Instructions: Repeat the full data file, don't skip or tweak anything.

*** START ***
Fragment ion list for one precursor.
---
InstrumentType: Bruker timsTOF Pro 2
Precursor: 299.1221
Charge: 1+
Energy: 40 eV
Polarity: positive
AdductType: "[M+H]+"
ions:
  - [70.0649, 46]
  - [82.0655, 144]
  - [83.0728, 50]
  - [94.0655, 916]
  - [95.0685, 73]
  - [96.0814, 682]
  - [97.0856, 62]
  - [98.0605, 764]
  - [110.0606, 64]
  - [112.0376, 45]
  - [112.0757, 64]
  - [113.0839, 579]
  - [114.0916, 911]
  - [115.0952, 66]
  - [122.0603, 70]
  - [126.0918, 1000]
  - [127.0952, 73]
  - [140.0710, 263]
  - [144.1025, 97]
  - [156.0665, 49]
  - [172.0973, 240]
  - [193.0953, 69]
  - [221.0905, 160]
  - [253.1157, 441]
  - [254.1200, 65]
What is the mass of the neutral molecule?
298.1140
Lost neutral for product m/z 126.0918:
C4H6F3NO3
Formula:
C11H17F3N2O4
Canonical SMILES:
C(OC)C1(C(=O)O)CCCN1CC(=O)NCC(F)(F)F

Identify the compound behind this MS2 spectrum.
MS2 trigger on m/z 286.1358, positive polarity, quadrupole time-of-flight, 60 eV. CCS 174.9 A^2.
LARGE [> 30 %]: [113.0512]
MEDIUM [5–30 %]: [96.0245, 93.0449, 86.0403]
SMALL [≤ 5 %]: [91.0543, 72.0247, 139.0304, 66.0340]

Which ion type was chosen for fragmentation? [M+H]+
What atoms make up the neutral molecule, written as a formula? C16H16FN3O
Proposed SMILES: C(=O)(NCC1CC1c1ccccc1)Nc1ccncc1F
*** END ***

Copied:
Fragment ion list for one precursor.
---
InstrumentType: Bruker timsTOF Pro 2
Precursor: 299.1221
Charge: 1+
Energy: 40 eV
Polarity: positive
AdductType: "[M+H]+"
ions:
  - [70.0649, 46]
  - [82.0655, 144]
  - [83.0728, 50]
  - [94.0655, 916]
  - [95.0685, 73]
  - [96.0814, 682]
  - [97.0856, 62]
  - [98.0605, 764]
  - [110.0606, 64]
  - [112.0376, 45]
  - [112.0757, 64]
  - [113.0839, 579]
  - [114.0916, 911]
  - [115.0952, 66]
  - [122.0603, 70]
  - [126.0918, 1000]
  - [127.0952, 73]
  - [140.0710, 263]
  - [144.1025, 97]
  - [156.0665, 49]
  - [172.0973, 240]
  - [193.0953, 69]
  - [221.0905, 160]
  - [253.1157, 441]
  - [254.1200, 65]
What is the mass of the neutral molecule?
298.1140
Lost neutral for product m/z 126.0918:
C4H6F3NO3
Formula:
C11H17F3N2O4
Canonical SMILES:
C(OC)C1(C(=O)O)CCCN1CC(=O)NCC(F)(F)F

Identify the compound behind this MS2 spectrum.
MS2 trigger on m/z 286.1358, positive polarity, quadrupole time-of-flight, 60 eV. CCS 174.9 A^2.
LARGE [> 30 %]: [113.0512]
MEDIUM [5–30 %]: [96.0245, 93.0449, 86.0403]
SMALL [≤ 5 %]: [91.0543, 72.0247, 139.0304, 66.0340]

Which ion type was chosen for fragmentation? [M+H]+
What atoms make up the neutral molecule, written as a formula? C16H16FN3O
Proposed SMILES: C(=O)(NCC1CC1c1ccccc1)Nc1ccncc1F